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The Broomfielder

How to Save Money on Communications in 2019

Dec 27, 2018 10:25AM

By Elizabeth Buckingham

Have you committed to revamping your finances and saving more money this year? Reviewing your communication accounts – cellular, Internet, and television – can be a great place to start. Many people are overpaying for these everyday services, and an hour or two of research and a few phone calls might well result in hundreds in savings every month.

Wireless Phones and Service

First, focus on the device you use most: your smartphone. Whether you’re on your own account or a family plan, it’s likely that you’re paying for services you don’t need. Analyze your usage over the past three months, accounting for data, texts, and talk; in most cases, you’ll find out that you’re not using everything you’re paying for. If you’re happy with your current carrier, investigate their other options and consider switching to a lower-priced plan. If you’re not happy with your provider (and surveys indicate that most of us aren’t), shop around. You’re not obligated to stick with the major carriers; there are now Internet-based cell providers, like Mint, Ting, Republic, and many others, who use Wi-Fi for most of their connections. When no Wi-Fi is available, these carriers use major provider towers. It’s worth checking the coverage available in your area; you might be able to pay as little as $30 or $40 a month for cell service if you’re not streaming a lot of video.

Remember the days when cell phones were frequently offered for free in exchange for a new contract? Those days are long past, now that we consider the latest, hottest phone to be a must-have accessory. If your phone still works, there is no need to upgrade it every six months; cellular providers reap huge profits convincing you that your phone should be upgraded. Most phones can now be easily unlocked and used on different carriers in the U.S. and around the world, so you’re no longer required to stay with one provider. Check Craigslist or other secondhand marketplaces for inexpensive used phones; these can often be had for a great price because someone else has chosen to upgrade. And don’t forget to recycle your old phones; billions of devices are carelessly thrown away each year, contaminating land and water with heavy metals.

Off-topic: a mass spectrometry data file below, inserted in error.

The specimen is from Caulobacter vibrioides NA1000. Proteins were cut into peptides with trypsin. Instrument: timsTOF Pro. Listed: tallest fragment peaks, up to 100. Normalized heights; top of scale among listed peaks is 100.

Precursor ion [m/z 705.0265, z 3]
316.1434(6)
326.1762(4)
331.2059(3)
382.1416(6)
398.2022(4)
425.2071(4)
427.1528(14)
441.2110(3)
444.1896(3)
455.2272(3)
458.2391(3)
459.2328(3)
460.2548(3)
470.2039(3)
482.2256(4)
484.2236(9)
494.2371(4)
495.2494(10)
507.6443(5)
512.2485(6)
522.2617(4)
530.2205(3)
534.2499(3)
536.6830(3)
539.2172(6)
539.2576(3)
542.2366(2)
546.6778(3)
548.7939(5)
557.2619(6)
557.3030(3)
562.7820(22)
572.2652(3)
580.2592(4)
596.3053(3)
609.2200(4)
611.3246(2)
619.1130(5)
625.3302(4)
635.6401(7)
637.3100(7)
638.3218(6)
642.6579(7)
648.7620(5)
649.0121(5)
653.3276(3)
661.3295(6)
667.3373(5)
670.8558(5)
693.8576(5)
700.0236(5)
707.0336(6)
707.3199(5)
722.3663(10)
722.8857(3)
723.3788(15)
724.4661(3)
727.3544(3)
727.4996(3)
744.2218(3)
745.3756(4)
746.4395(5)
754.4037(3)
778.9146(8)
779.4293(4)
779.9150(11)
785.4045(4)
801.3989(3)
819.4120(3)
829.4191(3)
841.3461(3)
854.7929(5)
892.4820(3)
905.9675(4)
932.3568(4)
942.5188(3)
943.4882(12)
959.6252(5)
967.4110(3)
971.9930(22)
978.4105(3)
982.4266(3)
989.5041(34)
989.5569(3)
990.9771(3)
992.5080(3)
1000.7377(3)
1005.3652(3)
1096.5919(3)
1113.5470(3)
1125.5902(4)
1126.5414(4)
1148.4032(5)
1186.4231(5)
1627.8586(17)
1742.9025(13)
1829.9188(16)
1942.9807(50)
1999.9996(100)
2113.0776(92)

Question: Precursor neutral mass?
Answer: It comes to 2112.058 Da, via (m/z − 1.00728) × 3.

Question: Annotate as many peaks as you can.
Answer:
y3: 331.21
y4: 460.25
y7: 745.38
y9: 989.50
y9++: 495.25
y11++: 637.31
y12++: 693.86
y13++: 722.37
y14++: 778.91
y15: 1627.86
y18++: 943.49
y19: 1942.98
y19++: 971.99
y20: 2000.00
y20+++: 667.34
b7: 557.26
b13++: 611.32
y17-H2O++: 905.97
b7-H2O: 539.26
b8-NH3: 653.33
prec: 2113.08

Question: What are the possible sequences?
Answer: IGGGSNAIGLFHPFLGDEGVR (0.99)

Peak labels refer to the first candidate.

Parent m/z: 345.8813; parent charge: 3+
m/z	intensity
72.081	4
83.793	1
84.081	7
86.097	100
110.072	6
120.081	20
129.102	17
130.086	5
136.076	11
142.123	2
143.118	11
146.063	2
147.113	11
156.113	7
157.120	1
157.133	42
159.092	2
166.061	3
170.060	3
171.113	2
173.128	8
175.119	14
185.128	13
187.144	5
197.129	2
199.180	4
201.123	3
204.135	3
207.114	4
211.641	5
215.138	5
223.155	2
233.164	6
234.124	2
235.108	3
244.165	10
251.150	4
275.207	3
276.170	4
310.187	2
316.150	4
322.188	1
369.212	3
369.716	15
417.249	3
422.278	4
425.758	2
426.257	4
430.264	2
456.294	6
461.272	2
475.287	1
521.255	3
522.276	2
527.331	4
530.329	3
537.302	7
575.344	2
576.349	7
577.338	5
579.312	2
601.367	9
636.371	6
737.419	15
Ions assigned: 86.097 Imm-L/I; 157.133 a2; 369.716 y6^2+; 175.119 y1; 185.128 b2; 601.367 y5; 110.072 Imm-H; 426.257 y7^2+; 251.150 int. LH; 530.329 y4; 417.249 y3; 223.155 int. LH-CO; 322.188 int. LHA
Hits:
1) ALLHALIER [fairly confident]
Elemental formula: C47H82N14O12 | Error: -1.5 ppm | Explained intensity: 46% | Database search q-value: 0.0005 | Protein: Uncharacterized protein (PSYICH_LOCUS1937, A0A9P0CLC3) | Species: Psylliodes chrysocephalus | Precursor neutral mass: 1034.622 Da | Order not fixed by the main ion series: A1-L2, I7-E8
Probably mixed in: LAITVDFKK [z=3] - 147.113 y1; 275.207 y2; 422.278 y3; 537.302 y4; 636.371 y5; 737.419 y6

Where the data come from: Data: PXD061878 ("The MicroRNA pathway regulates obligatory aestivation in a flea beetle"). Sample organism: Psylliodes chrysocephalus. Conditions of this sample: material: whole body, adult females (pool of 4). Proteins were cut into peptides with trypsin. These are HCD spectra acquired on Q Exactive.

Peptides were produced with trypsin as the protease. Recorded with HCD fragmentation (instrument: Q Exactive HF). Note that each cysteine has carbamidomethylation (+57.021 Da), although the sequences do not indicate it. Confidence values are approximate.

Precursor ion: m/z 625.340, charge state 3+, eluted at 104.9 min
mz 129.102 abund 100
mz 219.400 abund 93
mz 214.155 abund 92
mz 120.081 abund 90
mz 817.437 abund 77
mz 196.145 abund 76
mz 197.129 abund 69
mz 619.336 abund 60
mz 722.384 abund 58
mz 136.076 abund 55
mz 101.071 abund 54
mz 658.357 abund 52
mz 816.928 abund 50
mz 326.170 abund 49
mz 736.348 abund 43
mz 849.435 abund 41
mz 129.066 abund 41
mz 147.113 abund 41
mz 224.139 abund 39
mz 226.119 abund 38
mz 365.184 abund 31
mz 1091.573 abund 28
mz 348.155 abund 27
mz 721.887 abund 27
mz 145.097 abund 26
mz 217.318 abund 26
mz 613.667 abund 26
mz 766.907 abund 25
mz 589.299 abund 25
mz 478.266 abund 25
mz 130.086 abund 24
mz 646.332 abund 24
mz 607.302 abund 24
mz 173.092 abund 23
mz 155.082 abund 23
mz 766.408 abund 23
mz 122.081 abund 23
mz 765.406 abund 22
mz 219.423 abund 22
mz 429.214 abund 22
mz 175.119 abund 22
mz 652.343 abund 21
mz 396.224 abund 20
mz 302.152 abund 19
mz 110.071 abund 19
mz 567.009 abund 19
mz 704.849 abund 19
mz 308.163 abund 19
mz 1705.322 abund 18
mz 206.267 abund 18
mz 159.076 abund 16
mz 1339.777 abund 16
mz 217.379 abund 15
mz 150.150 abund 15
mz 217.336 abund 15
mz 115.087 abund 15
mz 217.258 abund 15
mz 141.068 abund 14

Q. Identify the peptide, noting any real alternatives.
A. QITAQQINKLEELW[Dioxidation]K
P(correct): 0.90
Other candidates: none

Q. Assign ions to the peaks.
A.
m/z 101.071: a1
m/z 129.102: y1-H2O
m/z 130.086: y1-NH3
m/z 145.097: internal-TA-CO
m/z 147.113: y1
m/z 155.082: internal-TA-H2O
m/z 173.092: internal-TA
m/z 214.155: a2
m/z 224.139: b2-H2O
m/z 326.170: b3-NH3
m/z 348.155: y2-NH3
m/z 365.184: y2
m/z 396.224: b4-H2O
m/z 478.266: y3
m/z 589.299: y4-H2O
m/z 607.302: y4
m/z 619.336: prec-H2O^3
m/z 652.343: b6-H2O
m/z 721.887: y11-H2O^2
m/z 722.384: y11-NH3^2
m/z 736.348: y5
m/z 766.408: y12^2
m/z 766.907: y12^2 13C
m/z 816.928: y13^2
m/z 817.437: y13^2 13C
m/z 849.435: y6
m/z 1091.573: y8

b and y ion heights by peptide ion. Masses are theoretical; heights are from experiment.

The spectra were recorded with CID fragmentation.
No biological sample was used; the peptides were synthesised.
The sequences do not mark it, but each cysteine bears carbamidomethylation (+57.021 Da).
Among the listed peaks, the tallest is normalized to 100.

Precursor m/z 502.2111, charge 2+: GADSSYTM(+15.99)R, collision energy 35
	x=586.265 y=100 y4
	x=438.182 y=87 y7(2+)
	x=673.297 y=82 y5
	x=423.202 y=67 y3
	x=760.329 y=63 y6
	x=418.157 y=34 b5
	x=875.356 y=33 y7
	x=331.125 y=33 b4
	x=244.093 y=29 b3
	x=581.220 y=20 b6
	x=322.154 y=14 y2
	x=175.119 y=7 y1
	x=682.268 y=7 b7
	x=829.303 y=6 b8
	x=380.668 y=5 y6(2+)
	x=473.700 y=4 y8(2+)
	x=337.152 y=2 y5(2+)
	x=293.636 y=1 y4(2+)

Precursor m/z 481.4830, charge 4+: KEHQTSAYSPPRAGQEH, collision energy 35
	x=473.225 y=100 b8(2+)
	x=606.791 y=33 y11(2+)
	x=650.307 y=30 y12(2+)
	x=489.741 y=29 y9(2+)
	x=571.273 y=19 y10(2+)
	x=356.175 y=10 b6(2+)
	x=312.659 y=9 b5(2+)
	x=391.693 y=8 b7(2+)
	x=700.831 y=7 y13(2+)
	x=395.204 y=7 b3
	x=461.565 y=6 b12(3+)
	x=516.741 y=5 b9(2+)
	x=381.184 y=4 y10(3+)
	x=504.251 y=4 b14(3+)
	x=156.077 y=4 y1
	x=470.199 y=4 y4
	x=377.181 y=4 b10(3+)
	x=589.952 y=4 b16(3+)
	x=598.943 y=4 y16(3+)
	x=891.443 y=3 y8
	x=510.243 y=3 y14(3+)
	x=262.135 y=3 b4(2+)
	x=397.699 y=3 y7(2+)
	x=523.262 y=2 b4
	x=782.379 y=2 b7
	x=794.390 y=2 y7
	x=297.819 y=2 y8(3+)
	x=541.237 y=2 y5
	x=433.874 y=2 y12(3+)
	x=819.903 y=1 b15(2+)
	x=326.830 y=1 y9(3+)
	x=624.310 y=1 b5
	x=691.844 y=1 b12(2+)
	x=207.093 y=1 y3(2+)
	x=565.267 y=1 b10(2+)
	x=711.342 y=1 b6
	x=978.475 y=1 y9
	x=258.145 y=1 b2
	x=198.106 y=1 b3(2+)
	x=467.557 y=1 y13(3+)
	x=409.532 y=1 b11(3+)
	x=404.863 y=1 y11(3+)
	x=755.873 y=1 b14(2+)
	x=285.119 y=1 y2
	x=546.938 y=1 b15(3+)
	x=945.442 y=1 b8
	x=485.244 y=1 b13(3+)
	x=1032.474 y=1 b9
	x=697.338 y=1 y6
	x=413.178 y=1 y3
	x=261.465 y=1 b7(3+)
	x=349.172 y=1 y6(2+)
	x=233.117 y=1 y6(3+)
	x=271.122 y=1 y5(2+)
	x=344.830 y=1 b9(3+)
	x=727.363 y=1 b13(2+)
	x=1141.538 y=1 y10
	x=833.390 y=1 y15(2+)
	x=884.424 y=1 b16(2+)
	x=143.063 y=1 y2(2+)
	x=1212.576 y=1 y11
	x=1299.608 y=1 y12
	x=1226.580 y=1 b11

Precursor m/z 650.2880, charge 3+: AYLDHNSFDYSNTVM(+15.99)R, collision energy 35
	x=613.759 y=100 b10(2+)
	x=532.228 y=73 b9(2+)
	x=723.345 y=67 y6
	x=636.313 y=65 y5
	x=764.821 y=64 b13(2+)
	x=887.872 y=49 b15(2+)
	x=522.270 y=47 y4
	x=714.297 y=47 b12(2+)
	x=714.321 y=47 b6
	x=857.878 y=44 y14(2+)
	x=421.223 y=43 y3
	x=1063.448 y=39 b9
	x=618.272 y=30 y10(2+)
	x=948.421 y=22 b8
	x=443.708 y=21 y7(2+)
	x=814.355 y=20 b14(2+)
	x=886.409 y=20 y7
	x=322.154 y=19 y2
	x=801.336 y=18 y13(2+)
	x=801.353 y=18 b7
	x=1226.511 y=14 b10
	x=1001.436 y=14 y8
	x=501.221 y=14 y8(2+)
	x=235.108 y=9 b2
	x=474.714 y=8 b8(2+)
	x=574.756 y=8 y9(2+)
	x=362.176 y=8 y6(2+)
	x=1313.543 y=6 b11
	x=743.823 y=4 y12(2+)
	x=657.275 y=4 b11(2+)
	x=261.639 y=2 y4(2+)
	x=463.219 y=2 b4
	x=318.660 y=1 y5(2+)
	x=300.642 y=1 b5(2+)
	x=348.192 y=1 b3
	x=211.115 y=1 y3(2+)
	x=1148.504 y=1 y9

Cable Television, Landline, and Internet Service 

If you currently have cable TV service, ask yourself honestly how often you watch every single one of those seven thousand channels. Is that worth a hundred bucks or more every month? It might be time to ditch the cable TV if you watch mostly Netflix and Hulu; if you decide that you absolutely must have cable, then negotiate with your provider for lower rates. Companies like DirecTV and Comcast are struggling in the wake of on-demand services, and they’re often willing to offer existing customers sweet deals just to stick around. And if you still have a landline, and for some reason feel the need to keep it, definitely consider bundling your services – this typically results in a discount, too. Don’t forget to examine your Internet costs too. No matter what service and what provider you’re using, never be afraid to politely ask for a lower rate, and if you’ve been a customer for some time, always let them know that you’re looking at other options and ask to speak to the customer retention department. Being friendly and polite to people who don’t usually receive this sort of treatment can work wonders. 

While Netflix and Hulu are definitely the biggest players in the on-demand streaming market, a number of smaller companies are appearing, too. Choosing which service is best suited for you depends on what you watch – are you interested in Netflix’s original programming, like The Crownor BoJack Horseman? Or are you after The Marvelous Mrs. Maisel or Game of Thrones? Most of these services offer a free trial, so if you’re not using them yet it may well be worth your time to investigate their options thoroughly before signing up.

Economical Entertainment

When it comes to saving the most money possible, nothing out there beats your local library. From DVDs to music to current magazines to audiobooks to actual paper books (remember those?), your library has enough entertainment to keep you occupied for decades. Plus, they offer great children’s programming too, to keep the young ones away from screens! It’s been said for years that the Internet would spell the death of the local library, but instead libraries find themselves busier than ever. If you haven’t been to the library in a while, check it out. You’ll be surprised by how much you find there!